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The Sahel marks the separation between the sands of the Sahara and the tropical rainforests of Africa, passing from Arab communities to black communities, from Muslims to Christians, from pastoral nomads to sedentary farmers. The Sahel is home to 125 million people, some of the poorest and most vulnerable on earth, and within the next fifteen years, the population will increase by 60%.

This is a region suffering from food insecurity, as well as political instability and uncertainty. The ever worsening crisis is the result of climate change, unprecedented population growth, the loss of natural resources, and a dramatic state of the economy and employment, plus territorial and political conflicts, in particular with the spread of jihadism.

In 2002 and 2006, I went to the salt mines in Taoudenni in Mali, 750 kilometers north of Timbuktu, in the midst of a no man’s land, a vast area where no state power or authority prevails, where there are no armed forces or controls of any kind. Here is the intersection of the paths travelled by Algerians with al-Qaeda in the Islamic Maghreb, fighters from the Polisario Front fighting against the Moroccan presence in the Western Sahara, and Tuareg rebels. Here is a land for every type of trafficking and dealing: arms, hostages, migrants and the main trade which is drugs.


In 2011 with the end of the Gaddafi regime in Libya, the situation became more critical. A thousand Tuaregs with the Libyan armed forces returned to their home countries; most were from Mali, some were from Niger. They returned armed with their weapons, and with more from the vast stockpile of the Libyan army which – as extraordinary as it may seem – had not been destroyed.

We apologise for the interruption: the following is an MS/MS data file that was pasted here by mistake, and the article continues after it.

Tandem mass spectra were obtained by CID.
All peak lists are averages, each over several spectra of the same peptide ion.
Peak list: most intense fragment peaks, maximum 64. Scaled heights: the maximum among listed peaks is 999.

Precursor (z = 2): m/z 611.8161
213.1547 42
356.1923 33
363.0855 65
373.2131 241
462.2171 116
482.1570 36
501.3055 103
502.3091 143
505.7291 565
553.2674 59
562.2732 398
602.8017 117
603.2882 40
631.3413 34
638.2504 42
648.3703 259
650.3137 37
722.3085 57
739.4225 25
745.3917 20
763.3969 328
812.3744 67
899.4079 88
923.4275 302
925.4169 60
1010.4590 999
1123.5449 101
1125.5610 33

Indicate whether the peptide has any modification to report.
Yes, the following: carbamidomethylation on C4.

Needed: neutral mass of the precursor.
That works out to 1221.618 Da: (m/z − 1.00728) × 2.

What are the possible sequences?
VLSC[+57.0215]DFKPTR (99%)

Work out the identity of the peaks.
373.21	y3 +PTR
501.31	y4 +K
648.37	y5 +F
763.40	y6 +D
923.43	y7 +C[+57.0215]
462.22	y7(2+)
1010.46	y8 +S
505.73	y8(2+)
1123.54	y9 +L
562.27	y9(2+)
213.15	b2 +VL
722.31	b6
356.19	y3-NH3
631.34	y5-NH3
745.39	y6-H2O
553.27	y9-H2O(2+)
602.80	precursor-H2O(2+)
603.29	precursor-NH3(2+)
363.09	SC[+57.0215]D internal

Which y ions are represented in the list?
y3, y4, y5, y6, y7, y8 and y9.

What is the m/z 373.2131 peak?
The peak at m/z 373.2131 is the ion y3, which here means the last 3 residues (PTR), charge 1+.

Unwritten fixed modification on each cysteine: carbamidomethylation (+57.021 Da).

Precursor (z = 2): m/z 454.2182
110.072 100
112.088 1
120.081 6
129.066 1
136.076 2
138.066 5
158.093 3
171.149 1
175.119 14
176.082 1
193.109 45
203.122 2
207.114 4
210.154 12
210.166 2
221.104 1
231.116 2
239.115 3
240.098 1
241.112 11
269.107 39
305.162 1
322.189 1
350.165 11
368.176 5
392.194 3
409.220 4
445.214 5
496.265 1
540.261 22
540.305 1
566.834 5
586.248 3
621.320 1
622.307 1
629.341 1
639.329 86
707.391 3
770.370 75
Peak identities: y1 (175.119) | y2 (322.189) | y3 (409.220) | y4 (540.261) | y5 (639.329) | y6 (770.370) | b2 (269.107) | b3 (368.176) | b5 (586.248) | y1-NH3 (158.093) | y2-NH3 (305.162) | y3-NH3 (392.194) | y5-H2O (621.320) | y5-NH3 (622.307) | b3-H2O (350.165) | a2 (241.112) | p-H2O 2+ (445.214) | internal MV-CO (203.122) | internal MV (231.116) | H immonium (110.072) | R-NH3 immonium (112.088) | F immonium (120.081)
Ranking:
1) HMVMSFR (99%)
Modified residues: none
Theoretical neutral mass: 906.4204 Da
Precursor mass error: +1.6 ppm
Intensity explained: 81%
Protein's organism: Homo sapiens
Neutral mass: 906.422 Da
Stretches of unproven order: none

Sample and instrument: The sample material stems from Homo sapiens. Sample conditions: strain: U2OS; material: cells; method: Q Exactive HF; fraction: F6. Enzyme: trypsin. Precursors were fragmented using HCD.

Libya was receiving funds from the European Union to carry out coastguard operations for Europe, but after the collapse of the Gaddafi regime, the gates to Europe were flung open and waves of migrants came in from West Africa, crossing Niger, heading to the city of Agadez, with as many as 400,000 in 2016. Thousands of migrants died, and are still dying in the Ténéré Desert in Niger, and in Libya and the Mediterranean Sea.

Today, with pressure from Europe on people traffickers and their illegal trade targeting migrants, the ambition has been to make Agadez the border point stopping entry into Europe. But the human trafficking has not stopped; it has simply gone further underground. The routes traveled are now more dangerous; prices have trebled; the journey is much harsher and the risks much greater. Niger is ranked last according to the Human Development Index of the UNDP and is endeavoring to stand up to threats surrounding it: Malian Islamist armed groups to the north-west, Toubou militia to the east, Islamist groups based in Libya to the north-east, and Boko Haram to the south-east.

France has 4,500 troops and major military capabilities carrying out intense warfare around the borders of Niger, Mali and Burkina Faso, in a hostile desert region which now harbors the IS in the Greater Sahara and al-Qaeda. The jihadists have realized that the only way of holding out against such force is to leave urban areas and extend their battleground. Gradually the crisis has shifted towards the center of Mali, a vast expanse of ungoverned land that has become one of the main focal points threatening security in the Sahel. Many herdsmen have joined the jihadist movement, in particular the Fulanis, and are now fighters with Nusrat al-Islam.

The once delicate balance between Fulani herdsmen, Dogon and Bambara farmers, and Bozo fishermen has been upset. The army and the government, who are said to be taking advantage of the rivalry between these communities, now claim to be combatting the jihadists, while actually arming and funding the militias, and have lost all control over the different parties behind the violence.

The jihadist movements are now spreading throughout the southern Sahel and towards Burkina Faso, threatening the entire region of West Africa.
Pascal Maitre

Pascal Maitre is represented by MYOP in France, and by Panos Pictures internationally.
Courtesy of Pascal Maitre / National Geographic.
Report published in National Geographic Magazine (July 2019).

Pascal Maitre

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